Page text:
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anyone with experience of Dyslexia Action??

(15 Posts)
becaroo Fri 13-Aug-10 10:12:42

I am in touch with my local branch with a view to possibly getting my 7 year old ds1 tested for dyslexia.

I have an app booked to see the head tutor for a free 30 min consultation on sept 2nd to discuss ds1 and his issues with literacy.
The full assessment is £450 and they also offer specialist dyslexia teaching but 1 hour per week cost £38!

I am quite happy to pay for my son to get the help I think he neeeds, but I am just worried that - from a financial point of view - it is in their interests to tell me he needs to be assessed IYSWIM??
(We cannot get funding as he is now home schooled.)

Perhaps I am just being cynical??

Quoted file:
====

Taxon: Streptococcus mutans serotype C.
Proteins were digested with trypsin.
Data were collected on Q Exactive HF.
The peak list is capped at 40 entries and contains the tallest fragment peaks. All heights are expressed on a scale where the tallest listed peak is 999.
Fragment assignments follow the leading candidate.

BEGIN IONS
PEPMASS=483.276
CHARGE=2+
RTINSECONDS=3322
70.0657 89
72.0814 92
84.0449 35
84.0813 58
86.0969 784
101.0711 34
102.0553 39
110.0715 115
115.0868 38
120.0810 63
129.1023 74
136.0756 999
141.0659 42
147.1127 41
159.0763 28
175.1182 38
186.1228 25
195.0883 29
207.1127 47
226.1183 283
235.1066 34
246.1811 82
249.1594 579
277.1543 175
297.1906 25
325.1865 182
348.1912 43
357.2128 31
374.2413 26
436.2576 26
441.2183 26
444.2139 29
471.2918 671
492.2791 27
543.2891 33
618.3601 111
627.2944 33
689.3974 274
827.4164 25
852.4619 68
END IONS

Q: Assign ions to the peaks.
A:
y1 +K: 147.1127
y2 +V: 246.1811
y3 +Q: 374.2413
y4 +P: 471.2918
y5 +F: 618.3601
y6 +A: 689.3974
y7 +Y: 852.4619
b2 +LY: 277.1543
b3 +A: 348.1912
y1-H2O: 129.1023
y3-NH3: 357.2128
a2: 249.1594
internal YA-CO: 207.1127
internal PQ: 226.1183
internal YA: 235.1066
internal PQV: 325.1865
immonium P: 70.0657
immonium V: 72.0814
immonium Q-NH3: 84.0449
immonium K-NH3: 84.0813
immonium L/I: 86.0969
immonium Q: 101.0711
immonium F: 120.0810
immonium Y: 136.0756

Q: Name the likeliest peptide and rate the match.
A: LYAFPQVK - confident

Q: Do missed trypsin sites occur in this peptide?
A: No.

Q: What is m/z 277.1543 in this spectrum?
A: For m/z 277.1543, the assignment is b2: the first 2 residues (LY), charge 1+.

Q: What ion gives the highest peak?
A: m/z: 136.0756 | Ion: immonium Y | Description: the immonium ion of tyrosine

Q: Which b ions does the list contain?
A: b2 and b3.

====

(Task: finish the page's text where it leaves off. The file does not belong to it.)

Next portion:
mummytime Fri 13-Aug-10 11:01:06

Okay DA is a charity. The assessment is by an Educational Psychologist, and costs that much because it takes half a day and then you get a huge report.

However 7 is young to be assessed. Personally I would go for the tuition without the assessment, and the tuition works if a child is dyslexic or not (as told to me by tutors for DA).

You maybe able to get financial help with getting an assessment if you are seriously struggling. If your child was at State school you would get no help with it, but could request the LA assess your son. However they would probably be unlikely to do this at 7.

The best thing about an assessment is that if the problem is not dyslexia, this could be picked up, eg. a friends son was spotted as being ASD at his dyslexia assessment.

Dyslexia tuition is expensive as it is done by highly qualified professionals, although sometimes you can get shared lessons.

I have had a couple of consultations for free with the principle of another dyslexia charity, and she gave some very simple and invaluable advice, which really helped us a lot. So I would put your cynicism on one side and see what they have to say. But if you have concerns, there usually is a problem (as my GPs say).